Traditionally, artists like Hans Holbein the Younger and Leonardo da Vinci created distorted anamorphic imagery in their classical paintings. Contemporarily, it's a technique that has been explored in a Twin Peaks-themed mural and an optical illusion selfie stick. But in the work of artist and creative technologist Jonty Hurwitz, anamorphic imagery takes center stage as moving sculptures that use reflective surfaces to reveal optical illusions. Typically, Hurwitz attaches an amorphous sculptural image to a reflective metal column in what is known as mirror anamorphosis. When set in motion and viewed from a certain angle, the image becomes clear.
Hurwitz tells Creators that his artwork grew from a dual interest in technology and art. In the early 90s, he expressed his creativity through engineering, creating one of the first internet service providers in the UK and building some of the very first websites, which were soon rendered aesthetically and technically obsolete. Hurwitz longed to create work with permanence.
"I wanted to build something a bit more solid in my hands," he says. "I was inspired by Leonardo da Vinci work, Leonardo's Eye. I noticed this first known anamorphic drawing and was absolutely blown away by it. It was an anamorphic eye. I set out to replicate that in the modern world."
Hurwitz quickly realized that humans are at a point in history in which technology is powerful enough to achieve anamorphic imagery sculpturally. One only needed serious processing power and solid mathematics to make it happen.
To fabricate his anamorphic sculptures, Hurwitz models his work mostly by hand but sometimes with software. From there, things get more collaborative. He disputes the idea of the lone genius artist working in a backroom on masterpieces, and instead embraces the notion that the artistic process is much more analogous to filmmaking, where many teams of people are required to create a single work.
"One aspect of it might be the software, depending on the piece, but then there will be aspects that are fabricated in foundries using 3,000-year-old techniques with boiling hot metals," says Hurwitz. "There will be other aspects that are CNC (Computer Numerical Control) routed in a machine shop that produces precision bolts for drones. Another aspect of it will be heated in some special oven to get a special texture that is used for ceramics."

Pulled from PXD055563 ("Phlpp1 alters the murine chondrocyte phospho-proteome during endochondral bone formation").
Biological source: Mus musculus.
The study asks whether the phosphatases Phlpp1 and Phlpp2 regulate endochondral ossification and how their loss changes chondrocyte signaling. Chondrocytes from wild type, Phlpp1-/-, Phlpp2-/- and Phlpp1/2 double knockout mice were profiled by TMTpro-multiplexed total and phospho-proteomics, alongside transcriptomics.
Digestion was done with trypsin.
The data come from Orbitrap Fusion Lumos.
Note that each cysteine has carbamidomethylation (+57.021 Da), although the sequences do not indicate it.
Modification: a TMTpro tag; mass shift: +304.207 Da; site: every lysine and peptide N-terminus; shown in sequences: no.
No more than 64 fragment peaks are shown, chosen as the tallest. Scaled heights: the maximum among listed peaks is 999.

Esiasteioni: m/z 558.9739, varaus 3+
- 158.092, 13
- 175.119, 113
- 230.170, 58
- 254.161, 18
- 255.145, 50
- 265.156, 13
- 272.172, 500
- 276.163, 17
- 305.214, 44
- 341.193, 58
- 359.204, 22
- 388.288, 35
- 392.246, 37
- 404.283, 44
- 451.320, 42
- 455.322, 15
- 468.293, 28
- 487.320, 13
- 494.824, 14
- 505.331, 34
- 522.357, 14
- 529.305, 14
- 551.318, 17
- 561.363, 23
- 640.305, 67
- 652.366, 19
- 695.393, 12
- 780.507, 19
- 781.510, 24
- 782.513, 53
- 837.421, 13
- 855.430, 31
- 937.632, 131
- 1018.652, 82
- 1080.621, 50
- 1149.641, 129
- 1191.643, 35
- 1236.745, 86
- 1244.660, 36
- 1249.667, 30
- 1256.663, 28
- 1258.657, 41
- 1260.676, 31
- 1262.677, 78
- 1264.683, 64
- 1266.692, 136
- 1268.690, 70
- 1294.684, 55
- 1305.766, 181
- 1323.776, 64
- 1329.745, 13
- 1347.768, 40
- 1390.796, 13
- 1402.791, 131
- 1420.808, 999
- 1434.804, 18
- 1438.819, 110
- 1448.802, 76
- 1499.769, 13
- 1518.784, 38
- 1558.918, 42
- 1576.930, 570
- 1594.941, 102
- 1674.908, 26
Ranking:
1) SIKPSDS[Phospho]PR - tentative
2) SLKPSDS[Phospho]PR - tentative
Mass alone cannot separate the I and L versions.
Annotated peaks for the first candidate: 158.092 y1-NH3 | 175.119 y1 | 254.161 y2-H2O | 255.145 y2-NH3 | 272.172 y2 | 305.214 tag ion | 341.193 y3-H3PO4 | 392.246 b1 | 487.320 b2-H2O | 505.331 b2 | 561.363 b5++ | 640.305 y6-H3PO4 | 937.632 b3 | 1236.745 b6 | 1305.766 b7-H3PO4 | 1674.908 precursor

While Hurwitz is interested in the optical illusion aspect of anamorphic art, he emphasizes that the work is much more about metaphor. For him, it's about multiple realities existing in a single space.
"We establish a reality for ourselves, and you start to convince yourself that that reality is the truth, but actually you could look at that reality in a different way and realize that there is a completely different truth occupying that same space," he says. "And, in a way, that's what my art is trying to capture: two completely different truths in one space, sometimes more."
This mindset recently found expression in the piece What Do You Believe?, which looks like a stalactite from most angles, but when viewed from the right orientation an anamorphic skull appears. This work finds Hurwitz challenging the binary notion of death. Shaken by a friend's recent passing, Hurwitz wanted to examine the transition from life to death. It was an opportunity to explore the movement from one reality to another.
"On one point you're seeing the skull, and then you move almost in a non-binary way, in an analogue way, into a completely different reality where you're seeing this Holbein-esque painting," says Hurwtiz. "It's a tribute to the work that he did: a response and a thank you to him."